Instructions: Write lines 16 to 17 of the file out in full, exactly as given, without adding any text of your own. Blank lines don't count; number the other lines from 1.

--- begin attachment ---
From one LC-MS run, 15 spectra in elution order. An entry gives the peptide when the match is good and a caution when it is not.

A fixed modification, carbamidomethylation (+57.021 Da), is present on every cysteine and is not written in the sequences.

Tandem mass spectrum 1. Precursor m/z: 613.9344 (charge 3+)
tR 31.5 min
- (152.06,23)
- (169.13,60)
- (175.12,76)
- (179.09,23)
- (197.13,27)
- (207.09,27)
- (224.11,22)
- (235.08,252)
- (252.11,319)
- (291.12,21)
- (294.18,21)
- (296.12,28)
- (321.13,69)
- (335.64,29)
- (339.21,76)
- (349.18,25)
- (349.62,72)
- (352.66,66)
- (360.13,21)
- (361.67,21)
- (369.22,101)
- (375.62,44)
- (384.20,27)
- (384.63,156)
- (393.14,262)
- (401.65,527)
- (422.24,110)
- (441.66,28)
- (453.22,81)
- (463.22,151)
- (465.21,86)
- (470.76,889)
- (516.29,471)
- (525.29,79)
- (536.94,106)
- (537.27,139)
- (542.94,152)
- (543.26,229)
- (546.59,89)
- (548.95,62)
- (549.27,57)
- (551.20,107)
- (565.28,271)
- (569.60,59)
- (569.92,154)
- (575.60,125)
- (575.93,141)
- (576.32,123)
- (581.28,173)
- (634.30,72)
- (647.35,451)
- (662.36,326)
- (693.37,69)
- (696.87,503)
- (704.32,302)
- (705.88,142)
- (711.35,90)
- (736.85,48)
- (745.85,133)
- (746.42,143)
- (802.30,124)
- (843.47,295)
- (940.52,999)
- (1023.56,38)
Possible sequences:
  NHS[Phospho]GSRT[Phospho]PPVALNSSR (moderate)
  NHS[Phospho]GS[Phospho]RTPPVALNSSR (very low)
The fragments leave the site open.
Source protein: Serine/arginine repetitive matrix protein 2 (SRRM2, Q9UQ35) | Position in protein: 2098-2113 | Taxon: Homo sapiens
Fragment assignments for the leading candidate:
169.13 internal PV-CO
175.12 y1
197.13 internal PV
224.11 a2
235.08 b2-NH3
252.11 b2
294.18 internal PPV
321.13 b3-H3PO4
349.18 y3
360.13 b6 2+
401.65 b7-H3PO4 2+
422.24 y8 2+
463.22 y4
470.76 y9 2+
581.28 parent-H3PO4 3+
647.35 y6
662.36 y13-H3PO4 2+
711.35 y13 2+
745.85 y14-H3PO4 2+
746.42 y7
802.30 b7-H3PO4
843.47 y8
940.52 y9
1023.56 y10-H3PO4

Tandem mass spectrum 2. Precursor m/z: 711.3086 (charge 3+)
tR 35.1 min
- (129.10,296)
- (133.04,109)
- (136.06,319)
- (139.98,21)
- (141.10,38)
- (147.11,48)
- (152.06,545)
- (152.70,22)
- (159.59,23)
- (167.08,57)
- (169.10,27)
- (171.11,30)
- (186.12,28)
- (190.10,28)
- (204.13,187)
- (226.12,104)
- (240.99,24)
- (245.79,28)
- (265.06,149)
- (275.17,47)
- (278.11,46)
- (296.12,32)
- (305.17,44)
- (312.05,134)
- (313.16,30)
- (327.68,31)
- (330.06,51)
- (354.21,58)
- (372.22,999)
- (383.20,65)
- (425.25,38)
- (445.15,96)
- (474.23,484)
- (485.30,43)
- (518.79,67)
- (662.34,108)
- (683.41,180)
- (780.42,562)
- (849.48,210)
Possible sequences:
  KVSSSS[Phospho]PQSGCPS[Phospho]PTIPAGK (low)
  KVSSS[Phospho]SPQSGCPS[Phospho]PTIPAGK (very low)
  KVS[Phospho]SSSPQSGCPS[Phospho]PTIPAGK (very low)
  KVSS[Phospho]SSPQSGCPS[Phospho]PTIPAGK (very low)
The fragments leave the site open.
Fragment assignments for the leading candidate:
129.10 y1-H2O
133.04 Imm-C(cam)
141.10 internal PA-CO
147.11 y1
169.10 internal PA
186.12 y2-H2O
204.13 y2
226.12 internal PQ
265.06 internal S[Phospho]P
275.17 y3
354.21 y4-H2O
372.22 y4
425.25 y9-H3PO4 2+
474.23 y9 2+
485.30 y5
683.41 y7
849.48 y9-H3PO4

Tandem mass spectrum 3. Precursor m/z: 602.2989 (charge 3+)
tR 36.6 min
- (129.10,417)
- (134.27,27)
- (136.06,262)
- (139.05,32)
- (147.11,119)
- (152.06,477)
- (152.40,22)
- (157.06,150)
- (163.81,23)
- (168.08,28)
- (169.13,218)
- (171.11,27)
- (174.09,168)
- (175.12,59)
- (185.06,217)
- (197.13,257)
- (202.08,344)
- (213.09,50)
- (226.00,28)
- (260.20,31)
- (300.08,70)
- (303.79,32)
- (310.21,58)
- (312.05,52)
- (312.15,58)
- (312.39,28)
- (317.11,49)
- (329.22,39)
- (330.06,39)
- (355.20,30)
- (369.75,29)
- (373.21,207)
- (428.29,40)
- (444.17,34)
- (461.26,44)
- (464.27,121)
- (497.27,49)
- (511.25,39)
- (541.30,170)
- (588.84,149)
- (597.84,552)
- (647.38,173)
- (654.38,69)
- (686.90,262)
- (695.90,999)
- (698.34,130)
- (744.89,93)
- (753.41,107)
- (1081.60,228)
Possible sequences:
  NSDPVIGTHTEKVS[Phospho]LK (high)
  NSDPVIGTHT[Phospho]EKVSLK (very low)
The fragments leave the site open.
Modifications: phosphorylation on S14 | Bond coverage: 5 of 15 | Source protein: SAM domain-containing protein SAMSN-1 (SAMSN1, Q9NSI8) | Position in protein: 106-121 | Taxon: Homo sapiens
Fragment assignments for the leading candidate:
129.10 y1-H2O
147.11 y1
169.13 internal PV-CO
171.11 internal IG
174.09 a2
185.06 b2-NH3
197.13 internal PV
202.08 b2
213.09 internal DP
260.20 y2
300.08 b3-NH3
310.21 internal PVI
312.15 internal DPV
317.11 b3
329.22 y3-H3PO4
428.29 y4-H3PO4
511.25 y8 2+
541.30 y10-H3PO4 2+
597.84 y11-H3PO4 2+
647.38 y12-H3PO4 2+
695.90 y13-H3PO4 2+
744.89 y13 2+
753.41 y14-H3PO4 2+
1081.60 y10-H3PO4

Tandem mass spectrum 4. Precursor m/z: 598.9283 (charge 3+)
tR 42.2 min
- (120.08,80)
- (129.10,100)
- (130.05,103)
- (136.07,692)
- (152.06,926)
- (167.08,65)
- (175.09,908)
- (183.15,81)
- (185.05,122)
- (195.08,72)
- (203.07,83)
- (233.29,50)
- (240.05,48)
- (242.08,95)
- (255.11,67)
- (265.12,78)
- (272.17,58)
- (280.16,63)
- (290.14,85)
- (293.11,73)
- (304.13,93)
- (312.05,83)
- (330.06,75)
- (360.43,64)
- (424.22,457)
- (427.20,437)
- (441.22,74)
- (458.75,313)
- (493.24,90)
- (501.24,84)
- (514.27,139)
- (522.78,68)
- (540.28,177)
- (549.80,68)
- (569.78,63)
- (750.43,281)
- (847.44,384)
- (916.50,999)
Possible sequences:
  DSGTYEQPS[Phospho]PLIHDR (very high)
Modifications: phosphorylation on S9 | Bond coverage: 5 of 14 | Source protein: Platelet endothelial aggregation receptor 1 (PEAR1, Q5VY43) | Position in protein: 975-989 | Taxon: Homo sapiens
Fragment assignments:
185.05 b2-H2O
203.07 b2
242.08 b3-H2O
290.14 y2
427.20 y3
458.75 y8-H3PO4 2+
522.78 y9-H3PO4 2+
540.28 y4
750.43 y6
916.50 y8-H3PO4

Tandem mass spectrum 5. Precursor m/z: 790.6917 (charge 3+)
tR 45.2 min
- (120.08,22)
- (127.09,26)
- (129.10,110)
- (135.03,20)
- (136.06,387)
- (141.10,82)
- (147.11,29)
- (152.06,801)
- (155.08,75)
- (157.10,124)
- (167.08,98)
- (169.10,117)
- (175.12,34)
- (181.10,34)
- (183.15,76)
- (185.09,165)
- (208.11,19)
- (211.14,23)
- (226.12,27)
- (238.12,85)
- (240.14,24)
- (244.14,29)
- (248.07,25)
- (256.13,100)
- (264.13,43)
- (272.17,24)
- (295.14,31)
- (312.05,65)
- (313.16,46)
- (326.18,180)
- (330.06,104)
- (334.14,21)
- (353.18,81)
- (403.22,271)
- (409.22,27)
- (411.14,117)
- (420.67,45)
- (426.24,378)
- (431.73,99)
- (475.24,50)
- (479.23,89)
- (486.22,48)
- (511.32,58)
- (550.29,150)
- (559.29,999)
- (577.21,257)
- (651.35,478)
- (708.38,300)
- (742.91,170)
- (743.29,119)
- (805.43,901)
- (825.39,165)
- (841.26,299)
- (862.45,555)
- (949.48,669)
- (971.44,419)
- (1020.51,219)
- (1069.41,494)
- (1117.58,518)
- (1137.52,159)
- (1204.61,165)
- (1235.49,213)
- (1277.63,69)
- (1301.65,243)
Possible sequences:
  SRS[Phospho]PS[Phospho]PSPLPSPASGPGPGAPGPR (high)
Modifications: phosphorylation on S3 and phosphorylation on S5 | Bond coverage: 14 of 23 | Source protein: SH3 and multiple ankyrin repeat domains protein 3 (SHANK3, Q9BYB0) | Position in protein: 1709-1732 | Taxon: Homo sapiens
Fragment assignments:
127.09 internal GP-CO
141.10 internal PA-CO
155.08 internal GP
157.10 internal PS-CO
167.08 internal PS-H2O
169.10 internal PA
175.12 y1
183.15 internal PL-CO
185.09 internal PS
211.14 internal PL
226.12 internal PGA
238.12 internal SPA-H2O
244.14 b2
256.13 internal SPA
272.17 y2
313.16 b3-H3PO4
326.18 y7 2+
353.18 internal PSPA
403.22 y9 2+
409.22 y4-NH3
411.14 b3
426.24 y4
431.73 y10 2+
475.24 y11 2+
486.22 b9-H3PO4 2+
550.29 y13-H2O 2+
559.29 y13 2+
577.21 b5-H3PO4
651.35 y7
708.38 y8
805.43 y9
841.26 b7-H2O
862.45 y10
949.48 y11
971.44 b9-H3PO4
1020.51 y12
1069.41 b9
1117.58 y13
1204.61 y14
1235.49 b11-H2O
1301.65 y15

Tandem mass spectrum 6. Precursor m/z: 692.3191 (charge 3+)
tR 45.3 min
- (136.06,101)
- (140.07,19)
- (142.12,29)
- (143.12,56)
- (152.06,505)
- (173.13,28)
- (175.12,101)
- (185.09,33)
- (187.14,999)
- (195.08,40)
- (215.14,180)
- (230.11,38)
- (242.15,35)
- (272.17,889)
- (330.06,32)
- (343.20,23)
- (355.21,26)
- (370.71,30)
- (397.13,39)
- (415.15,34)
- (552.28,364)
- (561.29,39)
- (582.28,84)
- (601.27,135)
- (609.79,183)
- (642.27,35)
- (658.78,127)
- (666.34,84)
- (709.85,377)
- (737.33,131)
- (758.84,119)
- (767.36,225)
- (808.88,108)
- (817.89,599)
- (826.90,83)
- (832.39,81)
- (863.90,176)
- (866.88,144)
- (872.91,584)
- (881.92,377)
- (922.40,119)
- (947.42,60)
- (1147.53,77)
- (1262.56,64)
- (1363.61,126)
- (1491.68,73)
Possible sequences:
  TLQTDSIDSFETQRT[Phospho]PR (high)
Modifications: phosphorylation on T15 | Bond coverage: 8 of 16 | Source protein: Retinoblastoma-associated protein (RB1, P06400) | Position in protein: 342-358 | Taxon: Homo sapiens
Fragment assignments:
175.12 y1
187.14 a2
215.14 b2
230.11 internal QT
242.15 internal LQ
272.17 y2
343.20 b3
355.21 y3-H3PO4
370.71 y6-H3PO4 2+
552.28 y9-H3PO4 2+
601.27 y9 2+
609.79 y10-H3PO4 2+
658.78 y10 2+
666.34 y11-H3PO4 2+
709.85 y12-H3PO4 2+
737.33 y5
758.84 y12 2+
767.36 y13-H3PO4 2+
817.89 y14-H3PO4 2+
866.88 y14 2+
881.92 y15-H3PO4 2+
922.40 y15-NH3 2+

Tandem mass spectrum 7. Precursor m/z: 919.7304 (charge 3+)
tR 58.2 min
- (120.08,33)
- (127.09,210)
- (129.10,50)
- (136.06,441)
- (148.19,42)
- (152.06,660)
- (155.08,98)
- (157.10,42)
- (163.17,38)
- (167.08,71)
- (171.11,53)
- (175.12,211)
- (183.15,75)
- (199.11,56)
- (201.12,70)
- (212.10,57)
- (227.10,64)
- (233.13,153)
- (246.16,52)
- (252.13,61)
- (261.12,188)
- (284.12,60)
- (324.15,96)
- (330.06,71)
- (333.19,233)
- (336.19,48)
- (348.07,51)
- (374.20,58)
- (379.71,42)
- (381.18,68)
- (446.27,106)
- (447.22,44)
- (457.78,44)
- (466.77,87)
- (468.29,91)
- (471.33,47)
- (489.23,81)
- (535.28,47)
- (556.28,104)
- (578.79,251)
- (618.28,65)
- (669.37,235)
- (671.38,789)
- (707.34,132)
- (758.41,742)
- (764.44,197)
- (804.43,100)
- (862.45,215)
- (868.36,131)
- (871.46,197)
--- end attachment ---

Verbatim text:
- (296.12,28)
- (321.13,69)